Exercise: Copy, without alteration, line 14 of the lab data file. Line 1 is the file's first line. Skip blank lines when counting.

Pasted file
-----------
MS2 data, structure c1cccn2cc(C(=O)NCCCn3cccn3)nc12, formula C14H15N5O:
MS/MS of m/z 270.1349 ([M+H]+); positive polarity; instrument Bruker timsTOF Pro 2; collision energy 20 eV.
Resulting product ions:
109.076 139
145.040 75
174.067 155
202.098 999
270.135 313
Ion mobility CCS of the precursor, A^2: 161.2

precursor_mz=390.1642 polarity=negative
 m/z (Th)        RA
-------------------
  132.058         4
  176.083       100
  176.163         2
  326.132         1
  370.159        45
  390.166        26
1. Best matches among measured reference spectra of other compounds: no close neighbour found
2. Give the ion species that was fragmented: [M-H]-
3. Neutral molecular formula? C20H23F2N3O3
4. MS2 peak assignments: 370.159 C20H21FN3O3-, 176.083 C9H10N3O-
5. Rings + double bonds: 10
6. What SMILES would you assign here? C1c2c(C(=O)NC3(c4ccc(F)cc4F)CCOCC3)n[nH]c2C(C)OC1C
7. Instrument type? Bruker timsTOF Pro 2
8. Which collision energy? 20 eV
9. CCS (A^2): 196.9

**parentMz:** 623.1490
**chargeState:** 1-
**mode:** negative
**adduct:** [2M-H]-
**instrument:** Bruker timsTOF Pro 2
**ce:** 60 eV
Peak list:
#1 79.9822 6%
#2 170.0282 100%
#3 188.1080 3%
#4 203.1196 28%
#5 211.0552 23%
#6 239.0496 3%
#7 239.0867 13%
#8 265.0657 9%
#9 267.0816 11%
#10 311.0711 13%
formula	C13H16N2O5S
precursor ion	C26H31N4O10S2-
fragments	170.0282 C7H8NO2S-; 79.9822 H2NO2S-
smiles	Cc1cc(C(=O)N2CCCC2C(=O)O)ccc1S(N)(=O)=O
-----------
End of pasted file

  176.083       100